I'm worried about notifications, but I'll get over it, and I'm sure the next iPhone will fix this (I hope), great article, spot on in my opinion!

Despite being a diehard Apple user since 1984 -- and having had my iPad since April 10 -- I simply cannot do without my BlackBerry Bold 9700. Despite the lousy browser, limited apps and certain Mac incompatibilities, my BlackBerry keeps me functional at work and home.

Just left a BlackBerry 8900 for the iPhone 4. Sure, there are things I miss, like all my BBM friends. But I'm getting over it fast. I just had a bad conversation w/a BB friend who thought I betrayed RIM. He went so far as to call me a teenager now. (I think he's just jealous!). I have found that it's not just a phone to some people, but a way of life. LOL!

Hi Lenceria, i am leaving BlackBerry after 6 years cos have finished work and no longer have Blackberry server for work. mylast Bold is a personal phone. i am going to get an Iphone 4s but would like advice as to how i can transfer all data to Iphone easily. contacts, email addresses, calendar (V Imp), Tasks, Memeos and if possible apps. i look forward to hearing from you

Get used to lousy battery life with no provision to slap in a fresh one. My 4 is not as good on battery as 3G. What gives. Down to 77 % after sitting doin nothing for 3 hours, 20 min iPod and 5 min 3G phone call

Francolasalsa - Opera makes a very good browser for RIM devices.
That leaves you with memory leaks and ancient OS. Both of which have caused me know problem in 4 years of BB use.

There just aren't words to How true this article is I had the storm and the storm 2 (broke storm 1 so many times they sent me the second one) I don't miss any of the blackberry features it had. A terrible web browser and even opera was no fun to use. I really like the pop up modifications better it let's u know what is going on. Plus with all the apps it's gives the iPhone a new element it's a portable gaming device. The UI is ten times better And the retina display is awesome I'm very glad I switched I will me never buy a different phone than an iPhone now

Hi, thx for this article, I just left my STORM for the Iphone 4, is there someone who have experience to migrate from Lotus Notes ACCOUNT via BES to Iphone? is it possible to stay connected (mail ,calendar)?

Hi - Just switched from Bold to iPhone 4 and I am missing simple things like notifications (covered above), auto correct text and the fact that the alarm clock doesn't work when you shut down the device...anyone can shed some light on how to solve it?
Beside that I am smiling

About to make the jump from crackberry land to the iphone4. i hear it has no provision for the auto-correct-text from the BB? i have TONS of personalized "replace" text programmed into my BB. saves a LOT of time to type a couple of letters and have it fill in a lot of info for me. SAY IT ISNT SO!!!!!!!!!!!!!!! SURELY Apple has something that can do this.......?

Taylor: I just got my iPhone 4 so I dont know if this is accurate but my friend told me that the iPhone will automatically adapt to your style of writing. Each time you cross off it's auto correct suggestion, it remembers and after a few times, your way of writing a word or spelling something becomes the "correct" way.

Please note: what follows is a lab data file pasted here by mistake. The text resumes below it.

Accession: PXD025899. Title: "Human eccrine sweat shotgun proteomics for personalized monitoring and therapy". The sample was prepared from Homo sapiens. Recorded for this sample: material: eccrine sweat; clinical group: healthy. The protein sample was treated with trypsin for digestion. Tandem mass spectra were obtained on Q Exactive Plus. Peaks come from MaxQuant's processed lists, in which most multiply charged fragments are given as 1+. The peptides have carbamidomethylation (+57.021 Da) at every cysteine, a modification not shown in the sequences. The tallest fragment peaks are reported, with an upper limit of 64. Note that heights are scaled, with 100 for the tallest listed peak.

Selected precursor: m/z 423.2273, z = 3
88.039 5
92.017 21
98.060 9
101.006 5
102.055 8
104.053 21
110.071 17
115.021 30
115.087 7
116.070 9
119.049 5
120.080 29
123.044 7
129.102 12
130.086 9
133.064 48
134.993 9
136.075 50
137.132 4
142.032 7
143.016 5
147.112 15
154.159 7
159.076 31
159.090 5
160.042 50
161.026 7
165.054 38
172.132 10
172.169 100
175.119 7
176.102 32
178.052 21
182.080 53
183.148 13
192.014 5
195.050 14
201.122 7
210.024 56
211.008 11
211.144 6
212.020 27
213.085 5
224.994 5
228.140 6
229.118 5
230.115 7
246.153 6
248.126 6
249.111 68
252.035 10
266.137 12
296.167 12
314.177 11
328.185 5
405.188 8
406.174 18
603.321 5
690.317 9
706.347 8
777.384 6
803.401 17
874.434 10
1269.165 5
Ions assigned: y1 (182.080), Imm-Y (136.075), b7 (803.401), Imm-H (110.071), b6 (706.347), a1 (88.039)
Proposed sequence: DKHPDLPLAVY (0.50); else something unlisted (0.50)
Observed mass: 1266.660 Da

We are a Lotus Notes shop, and in addition to BES, are in the process of offering pushed email/calendar to Iphone, Ipad and Android for our user base. This can be done if your Notes admin installs Traveler 8.5.2 on Domino.
We've been a BES shop since the BB 8700's, and I'm actually going to be switching from my 9780 bold to an iPhone4 this week... Should be interesting, since the most I've done with an iPhone play with a few apps.

I'm looking to go from a Blackberry 8830 to an iphone4 (or 5). Greatest concern is retaining all the material I have in "memopad", which is extremely important to me. How can I transfer "Memopads" to iphone 4? Details from those who have done it would be appreciated.

Hi TOny, I saw your note about retaining your memo pad information during a switch to Iphone from blackberry. Were you able to do it? That is my main concern too.

I'm delaying switching from Blackberry Bold to iPhone because I have TONS of info in my Memopad app on the Blackberry. Did you ever figure out a way to transfer the memos? I can't find anyone who knows! Surely there must be lots of others! Thanks!

didn't answer how to move the calendar from blackberry to iphone. Does anyone know if this is possible?

If you have gmail, you can sync your blackberry contacts and calendar with google calendar (search how to do that but the bb app is called sync).
After you do that, on your iPhone you need to add gmail as an exchange account (NOT as gmail) under mail, contacts, calendars.
I had the added advantage of keeping my iPod touch in sync with my blackberry before I switched so it was all there waiting for me but this might be a problem if you only have a mIcrosim and no wifi on your bb.

Please HELP! Does anyone know a very simple step-by-step conversion process to transfer memo notes from a BB Pearl to an iPhone 4? I have been trying on-and-off for weeks now, and everything I've tried has failed or there isn't enough instruction to do the conversion. I have soooo many notes on my BB I'd HATE to lose. Can anybody please help me? Thank you for reading my post and any assistance would be greatly appreciated.

I face the same challenge as to memos on my Blackberry. Did you ever find a solution?